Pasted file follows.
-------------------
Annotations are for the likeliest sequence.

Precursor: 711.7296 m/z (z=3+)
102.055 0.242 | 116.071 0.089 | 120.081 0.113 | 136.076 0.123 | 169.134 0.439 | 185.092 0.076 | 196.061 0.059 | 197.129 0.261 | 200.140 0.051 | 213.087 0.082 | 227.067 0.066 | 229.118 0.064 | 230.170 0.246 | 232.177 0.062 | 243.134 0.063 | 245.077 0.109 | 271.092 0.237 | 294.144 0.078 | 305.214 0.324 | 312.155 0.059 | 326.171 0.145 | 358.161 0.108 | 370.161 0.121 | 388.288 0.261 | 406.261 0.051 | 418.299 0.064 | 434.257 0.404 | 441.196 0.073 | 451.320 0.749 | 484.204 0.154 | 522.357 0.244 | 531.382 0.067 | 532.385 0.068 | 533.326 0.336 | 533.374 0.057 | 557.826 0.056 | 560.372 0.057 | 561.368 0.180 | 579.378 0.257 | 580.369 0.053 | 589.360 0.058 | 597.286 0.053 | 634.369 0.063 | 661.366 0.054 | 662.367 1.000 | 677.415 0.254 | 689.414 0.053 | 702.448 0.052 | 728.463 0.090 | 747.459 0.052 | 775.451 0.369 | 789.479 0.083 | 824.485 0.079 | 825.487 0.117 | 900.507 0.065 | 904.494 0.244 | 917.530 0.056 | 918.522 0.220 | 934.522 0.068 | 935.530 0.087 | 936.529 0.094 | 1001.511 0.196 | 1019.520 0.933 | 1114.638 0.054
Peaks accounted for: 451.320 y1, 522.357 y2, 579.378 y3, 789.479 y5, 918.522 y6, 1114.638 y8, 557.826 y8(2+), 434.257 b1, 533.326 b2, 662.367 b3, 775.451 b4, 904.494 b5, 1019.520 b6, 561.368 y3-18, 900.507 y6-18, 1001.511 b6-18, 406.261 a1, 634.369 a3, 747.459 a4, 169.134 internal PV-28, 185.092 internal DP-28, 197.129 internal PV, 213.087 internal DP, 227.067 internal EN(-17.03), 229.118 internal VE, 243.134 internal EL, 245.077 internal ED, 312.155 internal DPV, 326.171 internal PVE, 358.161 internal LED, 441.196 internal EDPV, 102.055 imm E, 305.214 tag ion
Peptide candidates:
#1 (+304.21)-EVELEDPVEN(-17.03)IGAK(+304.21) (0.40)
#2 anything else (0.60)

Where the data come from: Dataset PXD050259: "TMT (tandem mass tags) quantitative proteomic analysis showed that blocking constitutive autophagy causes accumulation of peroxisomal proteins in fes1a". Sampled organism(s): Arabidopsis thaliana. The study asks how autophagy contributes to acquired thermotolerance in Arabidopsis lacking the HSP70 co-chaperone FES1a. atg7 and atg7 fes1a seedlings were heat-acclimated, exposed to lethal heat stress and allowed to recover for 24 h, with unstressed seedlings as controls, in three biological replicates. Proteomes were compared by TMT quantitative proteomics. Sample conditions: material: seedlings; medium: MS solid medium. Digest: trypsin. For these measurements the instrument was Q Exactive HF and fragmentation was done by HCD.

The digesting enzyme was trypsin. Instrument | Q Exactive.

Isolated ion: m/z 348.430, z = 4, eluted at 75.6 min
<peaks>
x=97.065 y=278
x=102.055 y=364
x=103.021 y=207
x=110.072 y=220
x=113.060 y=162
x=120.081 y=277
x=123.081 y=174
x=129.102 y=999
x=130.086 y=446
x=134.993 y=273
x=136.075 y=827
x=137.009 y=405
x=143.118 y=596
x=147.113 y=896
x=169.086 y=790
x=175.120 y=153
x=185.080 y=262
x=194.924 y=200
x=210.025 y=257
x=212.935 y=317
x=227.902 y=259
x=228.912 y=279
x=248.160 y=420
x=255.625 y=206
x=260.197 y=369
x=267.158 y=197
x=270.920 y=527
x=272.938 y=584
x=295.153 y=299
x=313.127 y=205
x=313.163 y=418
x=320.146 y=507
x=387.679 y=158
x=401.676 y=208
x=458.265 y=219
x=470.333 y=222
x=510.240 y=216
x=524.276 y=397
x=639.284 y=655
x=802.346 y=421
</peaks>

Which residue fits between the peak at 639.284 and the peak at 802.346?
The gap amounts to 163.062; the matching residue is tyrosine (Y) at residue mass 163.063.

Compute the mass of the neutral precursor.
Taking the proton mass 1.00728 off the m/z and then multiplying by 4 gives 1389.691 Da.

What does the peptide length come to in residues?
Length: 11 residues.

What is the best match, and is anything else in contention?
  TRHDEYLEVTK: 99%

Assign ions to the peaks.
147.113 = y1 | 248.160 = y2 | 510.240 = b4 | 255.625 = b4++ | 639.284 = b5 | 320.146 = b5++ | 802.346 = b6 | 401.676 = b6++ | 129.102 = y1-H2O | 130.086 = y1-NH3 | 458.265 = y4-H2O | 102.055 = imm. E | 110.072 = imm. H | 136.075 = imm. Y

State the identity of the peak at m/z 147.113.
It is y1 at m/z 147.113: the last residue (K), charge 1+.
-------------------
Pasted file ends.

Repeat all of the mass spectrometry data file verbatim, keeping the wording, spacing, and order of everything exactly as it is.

Annotations are for the likeliest sequence.

Precursor: 711.7296 m/z (z=3+)
102.055 0.242 | 116.071 0.089 | 120.081 0.113 | 136.076 0.123 | 169.134 0.439 | 185.092 0.076 | 196.061 0.059 | 197.129 0.261 | 200.140 0.051 | 213.087 0.082 | 227.067 0.066 | 229.118 0.064 | 230.170 0.246 | 232.177 0.062 | 243.134 0.063 | 245.077 0.109 | 271.092 0.237 | 294.144 0.078 | 305.214 0.324 | 312.155 0.059 | 326.171 0.145 | 358.161 0.108 | 370.161 0.121 | 388.288 0.261 | 406.261 0.051 | 418.299 0.064 | 434.257 0.404 | 441.196 0.073 | 451.320 0.749 | 484.204 0.154 | 522.357 0.244 | 531.382 0.067 | 532.385 0.068 | 533.326 0.336 | 533.374 0.057 | 557.826 0.056 | 560.372 0.057 | 561.368 0.180 | 579.378 0.257 | 580.369 0.053 | 589.360 0.058 | 597.286 0.053 | 634.369 0.063 | 661.366 0.054 | 662.367 1.000 | 677.415 0.254 | 689.414 0.053 | 702.448 0.052 | 728.463 0.090 | 747.459 0.052 | 775.451 0.369 | 789.479 0.083 | 824.485 0.079 | 825.487 0.117 | 900.507 0.065 | 904.494 0.244 | 917.530 0.056 | 918.522 0.220 | 934.522 0.068 | 935.530 0.087 | 936.529 0.094 | 1001.511 0.196 | 1019.520 0.933 | 1114.638 0.054
Peaks accounted for: 451.320 y1, 522.357 y2, 579.378 y3, 789.479 y5, 918.522 y6, 1114.638 y8, 557.826 y8(2+), 434.257 b1, 533.326 b2, 662.367 b3, 775.451 b4, 904.494 b5, 1019.520 b6, 561.368 y3-18, 900.507 y6-18, 1001.511 b6-18, 406.261 a1, 634.369 a3, 747.459 a4, 169.134 internal PV-28, 185.092 internal DP-28, 197.129 internal PV, 213.087 internal DP, 227.067 internal EN(-17.03), 229.118 internal VE, 243.134 internal EL, 245.077 internal ED, 312.155 internal DPV, 326.171 internal PVE, 358.161 internal LED, 441.196 internal EDPV, 102.055 imm E, 305.214 tag ion
Peptide candidates:
#1 (+304.21)-EVELEDPVEN(-17.03)IGAK(+304.21) (0.40)
#2 anything else (0.60)

Where the data come from: Dataset PXD050259: "TMT (tandem mass tags) quantitative proteomic analysis showed that blocking constitutive autophagy causes accumulation of peroxisomal proteins in fes1a". Sampled organism(s): Arabidopsis thaliana. The study asks how autophagy contributes to acquired thermotolerance in Arabidopsis lacking the HSP70 co-chaperone FES1a. atg7 and atg7 fes1a seedlings were heat-acclimated, exposed to lethal heat stress and allowed to recover for 24 h, with unstressed seedlings as controls, in three biological replicates. Proteomes were compared by TMT quantitative proteomics. Sample conditions: material: seedlings; medium: MS solid medium. Digest: trypsin. For these measurements the instrument was Q Exactive HF and fragmentation was done by HCD.

The digesting enzyme was trypsin. Instrument | Q Exactive.

Isolated ion: m/z 348.430, z = 4, eluted at 75.6 min
<peaks>
x=97.065 y=278
x=102.055 y=364
x=103.021 y=207
x=110.072 y=220
x=113.060 y=162
x=120.081 y=277
x=123.081 y=174
x=129.102 y=999
x=130.086 y=446
x=134.993 y=273
x=136.075 y=827
x=137.009 y=405
x=143.118 y=596
x=147.113 y=896
x=169.086 y=790
x=175.120 y=153
x=185.080 y=262
x=194.924 y=200
x=210.025 y=257
x=212.935 y=317
x=227.902 y=259
x=228.912 y=279
x=248.160 y=420
x=255.625 y=206
x=260.197 y=369
x=267.158 y=197
x=270.920 y=527
x=272.938 y=584
x=295.153 y=299
x=313.127 y=205
x=313.163 y=418
x=320.146 y=507
x=387.679 y=158
x=401.676 y=208
x=458.265 y=219
x=470.333 y=222
x=510.240 y=216
x=524.276 y=397
x=639.284 y=655
x=802.346 y=421
</peaks>

Which residue fits between the peak at 639.284 and the peak at 802.346?
The gap amounts to 163.062; the matching residue is tyrosine (Y) at residue mass 163.063.

Compute the mass of the neutral precursor.
Taking the proton mass 1.00728 off the m/z and then multiplying by 4 gives 1389.691 Da.

What does the peptide length come to in residues?
Length: 11 residues.

What is the best match, and is anything else in contention?
  TRHDEYLEVTK: 99%

Assign ions to the peaks.
147.113 = y1 | 248.160 = y2 | 510.240 = b4 | 255.625 = b4++ | 639.284 = b5 | 320.146 = b5++ | 802.346 = b6 | 401.676 = b6++ | 129.102 = y1-H2O | 130.086 = y1-NH3 | 458.265 = y4-H2O | 102.055 = imm. E | 110.072 = imm. H | 136.075 = imm. Y

State the identity of the peak at m/z 147.113.
It is y1 at m/z 147.113: the last residue (K), charge 1+.